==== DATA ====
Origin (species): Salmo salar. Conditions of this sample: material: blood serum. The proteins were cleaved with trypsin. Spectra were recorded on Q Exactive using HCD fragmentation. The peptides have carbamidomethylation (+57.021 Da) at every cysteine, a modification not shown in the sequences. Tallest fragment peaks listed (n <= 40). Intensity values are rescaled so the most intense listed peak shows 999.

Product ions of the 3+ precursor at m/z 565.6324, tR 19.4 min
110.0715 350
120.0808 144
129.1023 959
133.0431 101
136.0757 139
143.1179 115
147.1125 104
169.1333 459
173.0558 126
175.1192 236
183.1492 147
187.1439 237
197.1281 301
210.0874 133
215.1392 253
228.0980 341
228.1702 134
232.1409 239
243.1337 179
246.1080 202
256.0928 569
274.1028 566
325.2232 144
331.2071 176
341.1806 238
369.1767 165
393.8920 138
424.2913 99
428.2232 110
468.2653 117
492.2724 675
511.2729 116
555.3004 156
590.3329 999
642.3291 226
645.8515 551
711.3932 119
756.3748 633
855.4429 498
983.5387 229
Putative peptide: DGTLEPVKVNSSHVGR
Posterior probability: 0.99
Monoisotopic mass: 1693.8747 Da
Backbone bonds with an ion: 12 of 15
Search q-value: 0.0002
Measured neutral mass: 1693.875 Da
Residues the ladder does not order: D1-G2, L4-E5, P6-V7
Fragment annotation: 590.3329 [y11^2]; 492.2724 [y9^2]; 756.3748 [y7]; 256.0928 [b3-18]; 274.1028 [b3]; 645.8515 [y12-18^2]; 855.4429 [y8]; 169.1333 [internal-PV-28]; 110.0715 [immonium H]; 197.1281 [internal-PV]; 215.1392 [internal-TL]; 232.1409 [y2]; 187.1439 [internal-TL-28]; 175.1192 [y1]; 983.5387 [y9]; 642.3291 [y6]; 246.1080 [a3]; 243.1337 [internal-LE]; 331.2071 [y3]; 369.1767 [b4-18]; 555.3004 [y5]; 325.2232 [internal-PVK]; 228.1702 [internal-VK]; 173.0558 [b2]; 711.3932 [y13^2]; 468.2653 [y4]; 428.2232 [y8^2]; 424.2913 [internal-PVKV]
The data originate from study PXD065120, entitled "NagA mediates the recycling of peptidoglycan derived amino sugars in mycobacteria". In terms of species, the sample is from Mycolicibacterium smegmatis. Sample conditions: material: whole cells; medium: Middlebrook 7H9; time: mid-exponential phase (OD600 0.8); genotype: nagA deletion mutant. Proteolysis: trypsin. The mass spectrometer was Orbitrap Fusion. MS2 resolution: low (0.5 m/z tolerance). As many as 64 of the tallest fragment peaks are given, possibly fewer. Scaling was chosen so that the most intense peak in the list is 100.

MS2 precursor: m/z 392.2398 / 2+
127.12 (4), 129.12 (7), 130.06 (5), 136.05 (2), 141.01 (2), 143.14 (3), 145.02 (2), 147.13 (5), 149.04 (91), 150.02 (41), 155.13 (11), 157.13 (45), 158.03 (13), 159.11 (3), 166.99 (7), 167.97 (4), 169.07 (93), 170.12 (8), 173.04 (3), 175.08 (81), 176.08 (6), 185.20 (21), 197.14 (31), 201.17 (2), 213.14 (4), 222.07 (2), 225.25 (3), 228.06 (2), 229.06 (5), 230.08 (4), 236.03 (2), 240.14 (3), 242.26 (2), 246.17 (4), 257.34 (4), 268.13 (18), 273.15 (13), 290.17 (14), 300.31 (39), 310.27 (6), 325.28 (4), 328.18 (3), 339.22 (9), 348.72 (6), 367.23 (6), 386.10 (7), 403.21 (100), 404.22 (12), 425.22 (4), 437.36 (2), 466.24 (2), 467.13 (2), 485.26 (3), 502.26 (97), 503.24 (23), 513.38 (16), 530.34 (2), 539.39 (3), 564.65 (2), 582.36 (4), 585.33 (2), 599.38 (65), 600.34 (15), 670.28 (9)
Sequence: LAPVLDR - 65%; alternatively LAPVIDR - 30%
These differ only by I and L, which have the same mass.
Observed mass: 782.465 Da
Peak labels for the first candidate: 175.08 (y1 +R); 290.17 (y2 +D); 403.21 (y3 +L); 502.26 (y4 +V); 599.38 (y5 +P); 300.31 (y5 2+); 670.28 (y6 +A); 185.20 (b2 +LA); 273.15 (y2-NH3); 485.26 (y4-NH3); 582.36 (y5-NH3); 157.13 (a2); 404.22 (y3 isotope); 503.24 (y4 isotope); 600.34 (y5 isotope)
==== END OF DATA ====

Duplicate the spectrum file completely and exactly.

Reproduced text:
Origin (species): Salmo salar. Conditions of this sample: material: blood serum. The proteins were cleaved with trypsin. Spectra were recorded on Q Exactive using HCD fragmentation. The peptides have carbamidomethylation (+57.021 Da) at every cysteine, a modification not shown in the sequences. Tallest fragment peaks listed (n <= 40). Intensity values are rescaled so the most intense listed peak shows 999.

Product ions of the 3+ precursor at m/z 565.6324, tR 19.4 min
110.0715 350
120.0808 144
129.1023 959
133.0431 101
136.0757 139
143.1179 115
147.1125 104
169.1333 459
173.0558 126
175.1192 236
183.1492 147
187.1439 237
197.1281 301
210.0874 133
215.1392 253
228.0980 341
228.1702 134
232.1409 239
243.1337 179
246.1080 202
256.0928 569
274.1028 566
325.2232 144
331.2071 176
341.1806 238
369.1767 165
393.8920 138
424.2913 99
428.2232 110
468.2653 117
492.2724 675
511.2729 116
555.3004 156
590.3329 999
642.3291 226
645.8515 551
711.3932 119
756.3748 633
855.4429 498
983.5387 229
Putative peptide: DGTLEPVKVNSSHVGR
Posterior probability: 0.99
Monoisotopic mass: 1693.8747 Da
Backbone bonds with an ion: 12 of 15
Search q-value: 0.0002
Measured neutral mass: 1693.875 Da
Residues the ladder does not order: D1-G2, L4-E5, P6-V7
Fragment annotation: 590.3329 [y11^2]; 492.2724 [y9^2]; 756.3748 [y7]; 256.0928 [b3-18]; 274.1028 [b3]; 645.8515 [y12-18^2]; 855.4429 [y8]; 169.1333 [internal-PV-28]; 110.0715 [immonium H]; 197.1281 [internal-PV]; 215.1392 [internal-TL]; 232.1409 [y2]; 187.1439 [internal-TL-28]; 175.1192 [y1]; 983.5387 [y9]; 642.3291 [y6]; 246.1080 [a3]; 243.1337 [internal-LE]; 331.2071 [y3]; 369.1767 [b4-18]; 555.3004 [y5]; 325.2232 [internal-PVK]; 228.1702 [internal-VK]; 173.0558 [b2]; 711.3932 [y13^2]; 468.2653 [y4]; 428.2232 [y8^2]; 424.2913 [internal-PVKV]
The data originate from study PXD065120, entitled "NagA mediates the recycling of peptidoglycan derived amino sugars in mycobacteria". In terms of species, the sample is from Mycolicibacterium smegmatis. Sample conditions: material: whole cells; medium: Middlebrook 7H9; time: mid-exponential phase (OD600 0.8); genotype: nagA deletion mutant. Proteolysis: trypsin. The mass spectrometer was Orbitrap Fusion. MS2 resolution: low (0.5 m/z tolerance). As many as 64 of the tallest fragment peaks are given, possibly fewer. Scaling was chosen so that the most intense peak in the list is 100.

MS2 precursor: m/z 392.2398 / 2+
127.12 (4), 129.12 (7), 130.06 (5), 136.05 (2), 141.01 (2), 143.14 (3), 145.02 (2), 147.13 (5), 149.04 (91), 150.02 (41), 155.13 (11), 157.13 (45), 158.03 (13), 159.11 (3), 166.99 (7), 167.97 (4), 169.07 (93), 170.12 (8), 173.04 (3), 175.08 (81), 176.08 (6), 185.20 (21), 197.14 (31), 201.17 (2), 213.14 (4), 222.07 (2), 225.25 (3), 228.06 (2), 229.06 (5), 230.08 (4), 236.03 (2), 240.14 (3), 242.26 (2), 246.17 (4), 257.34 (4), 268.13 (18), 273.15 (13), 290.17 (14), 300.31 (39), 310.27 (6), 325.28 (4), 328.18 (3), 339.22 (9), 348.72 (6), 367.23 (6), 386.10 (7), 403.21 (100), 404.22 (12), 425.22 (4), 437.36 (2), 466.24 (2), 467.13 (2), 485.26 (3), 502.26 (97), 503.24 (23), 513.38 (16), 530.34 (2), 539.39 (3), 564.65 (2), 582.36 (4), 585.33 (2), 599.38 (65), 600.34 (15), 670.28 (9)
Sequence: LAPVLDR - 65%; alternatively LAPVIDR - 30%
These differ only by I and L, which have the same mass.
Observed mass: 782.465 Da
Peak labels for the first candidate: 175.08 (y1 +R); 290.17 (y2 +D); 403.21 (y3 +L); 502.26 (y4 +V); 599.38 (y5 +P); 300.31 (y5 2+); 670.28 (y6 +A); 185.20 (b2 +LA); 273.15 (y2-NH3); 485.26 (y4-NH3); 582.36 (y5-NH3); 157.13 (a2); 404.22 (y3 isotope); 503.24 (y4 isotope); 600.34 (y5 isotope)